* Graphic: World FX rates in 2019 tmsnrt.rs/2egbfVh
LONDON, March 23 (Reuters) - The dollar erased most of its early losses and rose towards a three-year high on Monday as a global selloff in stocks rippled over into early European trading, burnishing the safe-haven appeal of the greenback.
A 9% rally in the value of the greenback against its major rivals over the past two weeks came to a brief halt on Friday after major central banks stepped up their dollar injection facilities to tide over a global scramble for funding.
But Monday’s Asian market trading brought a fresh round of problems with stock markets collapsing and raising concerns that global central banks’ actions are not enough.
“The result is that the banking system simply doesn’t have enough dollars to lend to everyone who wants to borrow them now..For now, it seems that the demand for the U.S. dollar is insatiable,” said Marshall Gittler, head of investment research at BDSwiss Group.
Against a basket of its rivals, the greenback was broadly steady at 102.38 after falling as much as 0.7% in early Asian trading. On Friday, it hit a January 2017 high of 102.99.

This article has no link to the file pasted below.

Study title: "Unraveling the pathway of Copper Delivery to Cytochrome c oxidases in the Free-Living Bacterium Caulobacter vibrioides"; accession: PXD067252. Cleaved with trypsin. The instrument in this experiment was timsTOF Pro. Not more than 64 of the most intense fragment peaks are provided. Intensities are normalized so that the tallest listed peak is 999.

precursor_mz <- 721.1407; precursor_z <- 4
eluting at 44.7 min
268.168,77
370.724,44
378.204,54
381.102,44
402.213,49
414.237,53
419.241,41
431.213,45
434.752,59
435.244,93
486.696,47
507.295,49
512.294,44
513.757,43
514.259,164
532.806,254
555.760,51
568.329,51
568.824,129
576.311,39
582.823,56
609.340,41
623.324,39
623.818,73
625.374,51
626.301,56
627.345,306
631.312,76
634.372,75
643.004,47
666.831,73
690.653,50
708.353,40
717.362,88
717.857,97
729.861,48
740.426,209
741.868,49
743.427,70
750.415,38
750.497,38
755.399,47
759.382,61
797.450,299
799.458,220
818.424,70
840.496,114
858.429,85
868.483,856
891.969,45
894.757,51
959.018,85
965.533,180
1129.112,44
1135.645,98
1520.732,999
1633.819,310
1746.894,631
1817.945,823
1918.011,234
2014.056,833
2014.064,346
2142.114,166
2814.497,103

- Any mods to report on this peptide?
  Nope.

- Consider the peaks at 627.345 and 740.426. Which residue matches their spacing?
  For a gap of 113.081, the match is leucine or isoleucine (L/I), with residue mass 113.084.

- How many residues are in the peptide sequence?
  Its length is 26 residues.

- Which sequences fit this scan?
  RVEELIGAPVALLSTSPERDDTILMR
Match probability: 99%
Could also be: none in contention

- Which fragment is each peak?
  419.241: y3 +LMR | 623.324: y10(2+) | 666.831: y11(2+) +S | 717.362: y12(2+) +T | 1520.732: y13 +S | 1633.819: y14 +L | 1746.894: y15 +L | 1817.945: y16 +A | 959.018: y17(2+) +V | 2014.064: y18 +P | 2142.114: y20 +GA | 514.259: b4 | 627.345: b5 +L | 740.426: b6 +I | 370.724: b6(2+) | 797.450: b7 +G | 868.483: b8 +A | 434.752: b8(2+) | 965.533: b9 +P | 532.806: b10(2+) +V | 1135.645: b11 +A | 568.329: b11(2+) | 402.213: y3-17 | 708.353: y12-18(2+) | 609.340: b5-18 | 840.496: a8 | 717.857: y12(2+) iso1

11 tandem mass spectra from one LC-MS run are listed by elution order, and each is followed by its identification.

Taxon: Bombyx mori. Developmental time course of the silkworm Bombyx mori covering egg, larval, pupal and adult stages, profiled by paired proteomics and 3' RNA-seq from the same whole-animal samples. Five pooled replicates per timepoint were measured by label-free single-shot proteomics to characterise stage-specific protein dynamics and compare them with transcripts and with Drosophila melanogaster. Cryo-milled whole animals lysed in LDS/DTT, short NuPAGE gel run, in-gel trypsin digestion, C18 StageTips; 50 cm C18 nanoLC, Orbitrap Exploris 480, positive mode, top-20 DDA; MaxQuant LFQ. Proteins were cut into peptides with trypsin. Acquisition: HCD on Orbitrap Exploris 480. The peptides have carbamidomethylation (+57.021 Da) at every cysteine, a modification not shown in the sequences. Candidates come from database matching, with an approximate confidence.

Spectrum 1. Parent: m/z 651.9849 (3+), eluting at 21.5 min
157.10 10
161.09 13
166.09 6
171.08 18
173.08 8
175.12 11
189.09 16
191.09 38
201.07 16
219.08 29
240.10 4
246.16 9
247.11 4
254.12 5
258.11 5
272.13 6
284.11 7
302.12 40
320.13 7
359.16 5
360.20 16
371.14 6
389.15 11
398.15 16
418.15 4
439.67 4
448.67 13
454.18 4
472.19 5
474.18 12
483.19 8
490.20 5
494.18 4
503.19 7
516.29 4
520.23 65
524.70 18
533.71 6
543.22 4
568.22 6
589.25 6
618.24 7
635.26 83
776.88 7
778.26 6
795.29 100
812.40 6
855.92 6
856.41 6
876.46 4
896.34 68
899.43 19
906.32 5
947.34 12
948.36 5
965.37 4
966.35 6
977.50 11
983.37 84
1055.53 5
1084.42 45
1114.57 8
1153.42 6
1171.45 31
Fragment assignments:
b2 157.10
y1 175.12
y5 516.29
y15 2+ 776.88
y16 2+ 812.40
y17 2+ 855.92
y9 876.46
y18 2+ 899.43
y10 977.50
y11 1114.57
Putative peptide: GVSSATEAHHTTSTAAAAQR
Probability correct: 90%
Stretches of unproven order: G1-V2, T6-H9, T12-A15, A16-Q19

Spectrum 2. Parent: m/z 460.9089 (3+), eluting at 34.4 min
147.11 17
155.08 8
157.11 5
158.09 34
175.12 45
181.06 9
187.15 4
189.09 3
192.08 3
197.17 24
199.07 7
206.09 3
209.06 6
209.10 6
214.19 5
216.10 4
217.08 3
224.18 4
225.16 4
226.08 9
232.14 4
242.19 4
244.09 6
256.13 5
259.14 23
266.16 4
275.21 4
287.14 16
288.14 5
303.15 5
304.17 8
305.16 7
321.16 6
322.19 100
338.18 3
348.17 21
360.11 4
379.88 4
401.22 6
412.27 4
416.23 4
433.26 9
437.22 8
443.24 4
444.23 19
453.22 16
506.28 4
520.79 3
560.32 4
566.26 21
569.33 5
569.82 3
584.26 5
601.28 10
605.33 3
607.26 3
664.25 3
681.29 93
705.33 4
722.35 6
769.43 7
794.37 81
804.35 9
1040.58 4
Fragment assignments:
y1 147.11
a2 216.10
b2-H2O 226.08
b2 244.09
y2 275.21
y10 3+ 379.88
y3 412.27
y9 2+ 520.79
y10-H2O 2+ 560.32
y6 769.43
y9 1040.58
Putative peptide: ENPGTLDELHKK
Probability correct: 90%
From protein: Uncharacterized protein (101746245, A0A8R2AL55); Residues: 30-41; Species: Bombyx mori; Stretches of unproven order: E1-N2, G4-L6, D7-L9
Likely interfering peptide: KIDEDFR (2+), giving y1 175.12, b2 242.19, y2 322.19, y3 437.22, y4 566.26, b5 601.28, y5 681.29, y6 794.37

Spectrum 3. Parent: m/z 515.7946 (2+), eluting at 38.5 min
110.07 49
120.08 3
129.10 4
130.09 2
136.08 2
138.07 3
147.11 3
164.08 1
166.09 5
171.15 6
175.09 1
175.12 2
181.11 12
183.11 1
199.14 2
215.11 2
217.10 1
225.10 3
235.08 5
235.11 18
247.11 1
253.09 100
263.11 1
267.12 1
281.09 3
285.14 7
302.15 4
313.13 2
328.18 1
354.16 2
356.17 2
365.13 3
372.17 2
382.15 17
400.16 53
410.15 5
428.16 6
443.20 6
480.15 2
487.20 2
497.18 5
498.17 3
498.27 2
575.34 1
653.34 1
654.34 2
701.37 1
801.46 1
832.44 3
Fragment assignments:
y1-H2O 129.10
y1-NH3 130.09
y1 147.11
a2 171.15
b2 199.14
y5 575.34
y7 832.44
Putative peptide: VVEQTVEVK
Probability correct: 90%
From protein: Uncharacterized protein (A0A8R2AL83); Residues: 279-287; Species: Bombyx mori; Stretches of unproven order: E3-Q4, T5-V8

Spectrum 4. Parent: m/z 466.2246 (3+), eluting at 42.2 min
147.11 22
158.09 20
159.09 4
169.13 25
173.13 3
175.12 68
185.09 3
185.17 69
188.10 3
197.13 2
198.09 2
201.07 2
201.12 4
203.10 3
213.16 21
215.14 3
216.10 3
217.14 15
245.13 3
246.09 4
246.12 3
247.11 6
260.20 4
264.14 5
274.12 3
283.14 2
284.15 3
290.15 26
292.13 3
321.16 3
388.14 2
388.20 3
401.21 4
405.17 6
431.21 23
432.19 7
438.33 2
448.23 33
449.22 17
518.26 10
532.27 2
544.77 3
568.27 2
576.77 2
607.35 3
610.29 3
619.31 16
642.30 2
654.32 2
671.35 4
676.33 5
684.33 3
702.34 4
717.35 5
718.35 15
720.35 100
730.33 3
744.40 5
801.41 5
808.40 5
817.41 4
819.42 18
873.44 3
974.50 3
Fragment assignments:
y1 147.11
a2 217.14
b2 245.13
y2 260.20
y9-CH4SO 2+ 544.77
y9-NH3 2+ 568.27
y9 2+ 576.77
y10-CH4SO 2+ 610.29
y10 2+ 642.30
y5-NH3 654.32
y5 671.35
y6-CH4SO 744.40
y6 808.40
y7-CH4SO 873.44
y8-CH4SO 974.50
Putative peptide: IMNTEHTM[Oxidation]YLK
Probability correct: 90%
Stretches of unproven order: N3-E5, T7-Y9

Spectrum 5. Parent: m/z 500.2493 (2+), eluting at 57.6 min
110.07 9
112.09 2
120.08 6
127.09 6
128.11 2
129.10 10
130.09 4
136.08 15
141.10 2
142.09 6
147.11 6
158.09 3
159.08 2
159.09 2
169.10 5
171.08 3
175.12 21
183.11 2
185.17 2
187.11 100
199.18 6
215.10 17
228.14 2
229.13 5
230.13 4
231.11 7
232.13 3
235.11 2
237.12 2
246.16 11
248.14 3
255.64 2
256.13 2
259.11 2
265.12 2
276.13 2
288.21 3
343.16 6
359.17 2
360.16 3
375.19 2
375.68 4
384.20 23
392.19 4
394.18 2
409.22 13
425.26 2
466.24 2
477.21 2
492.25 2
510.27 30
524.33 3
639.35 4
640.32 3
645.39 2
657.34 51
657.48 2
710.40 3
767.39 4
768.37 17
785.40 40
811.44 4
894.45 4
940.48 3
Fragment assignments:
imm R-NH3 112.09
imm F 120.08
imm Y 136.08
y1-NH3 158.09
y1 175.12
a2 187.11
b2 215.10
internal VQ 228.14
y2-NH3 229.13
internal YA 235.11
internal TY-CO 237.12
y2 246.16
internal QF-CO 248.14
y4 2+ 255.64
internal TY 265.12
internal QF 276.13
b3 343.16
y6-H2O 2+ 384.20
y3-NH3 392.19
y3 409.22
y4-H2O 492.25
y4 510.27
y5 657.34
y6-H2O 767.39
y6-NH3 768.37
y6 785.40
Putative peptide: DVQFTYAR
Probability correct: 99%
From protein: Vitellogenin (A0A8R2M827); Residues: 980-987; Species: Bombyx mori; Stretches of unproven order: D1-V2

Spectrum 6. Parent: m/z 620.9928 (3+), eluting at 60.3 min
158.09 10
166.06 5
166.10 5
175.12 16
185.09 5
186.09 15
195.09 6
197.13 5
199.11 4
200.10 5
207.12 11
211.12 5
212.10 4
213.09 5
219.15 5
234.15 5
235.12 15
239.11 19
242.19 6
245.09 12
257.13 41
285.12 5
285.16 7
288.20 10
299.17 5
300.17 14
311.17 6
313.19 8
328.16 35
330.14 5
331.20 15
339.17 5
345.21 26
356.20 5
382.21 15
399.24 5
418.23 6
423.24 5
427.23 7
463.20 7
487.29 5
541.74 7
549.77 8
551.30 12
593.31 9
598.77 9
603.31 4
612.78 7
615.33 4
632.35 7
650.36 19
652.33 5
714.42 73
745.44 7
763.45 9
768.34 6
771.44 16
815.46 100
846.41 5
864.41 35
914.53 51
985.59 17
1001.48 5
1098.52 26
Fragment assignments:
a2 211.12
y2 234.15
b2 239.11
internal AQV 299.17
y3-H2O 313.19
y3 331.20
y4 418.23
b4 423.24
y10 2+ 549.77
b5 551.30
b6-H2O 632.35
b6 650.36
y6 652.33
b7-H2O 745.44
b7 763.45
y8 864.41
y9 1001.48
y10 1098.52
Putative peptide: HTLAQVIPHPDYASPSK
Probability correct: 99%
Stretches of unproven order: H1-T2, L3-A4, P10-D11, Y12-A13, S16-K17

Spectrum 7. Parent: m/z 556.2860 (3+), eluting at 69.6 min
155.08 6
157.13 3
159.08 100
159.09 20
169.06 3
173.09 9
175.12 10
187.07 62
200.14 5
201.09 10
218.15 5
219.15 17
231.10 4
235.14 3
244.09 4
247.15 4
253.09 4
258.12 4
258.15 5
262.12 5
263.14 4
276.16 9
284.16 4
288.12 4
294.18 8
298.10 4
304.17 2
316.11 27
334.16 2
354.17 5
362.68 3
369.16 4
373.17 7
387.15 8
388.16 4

Also fuelling the dollar’s rise was a surprising turnaround in broader dollar positions among hedge funds to a net short bet from an overall long bet, according to latest positioning data. That raised speculation that the dollar’s rally could be partially explained by short-position covering by traders.
Though legislators in Washington were unable to clear U.S. stimulus measures on Sunday as Republicans and Democrats tussled over the details of a proposed $1 trillion spending package, stoking disquiet about the dollar’s gains, analysts said the majority of investors preferred to hold cash.
“We’ve moved from risk-off to a phase where major players are competing with each other for the safety of holding dollars in cash,” said Yukio Ishizuki, FX strategist at Daiwa Securities in Tokyo. “There are still a lot of investors who need to sell riskier assets, and they want to hold their money in dollars.”
Against the yen, the U.S. currency bounced between gains and losses but last traded down 0.6% at 110.07.
The dollar initially rose against the euro to the strongest since April 2017 but then pared gains to trade 0.4% lower at $1.0742 per euro.
Apart from the yen, the dollar closed in on multi-year highs against the Australian and New Zealand dollars as the economic costs of self-isolation triggered the largest intraday decline ever in New Zealand shares.
Reporting by Saikat Chatterjee; Additional reporting by Stanley White in Tokyo; Editing by Mark Heinrich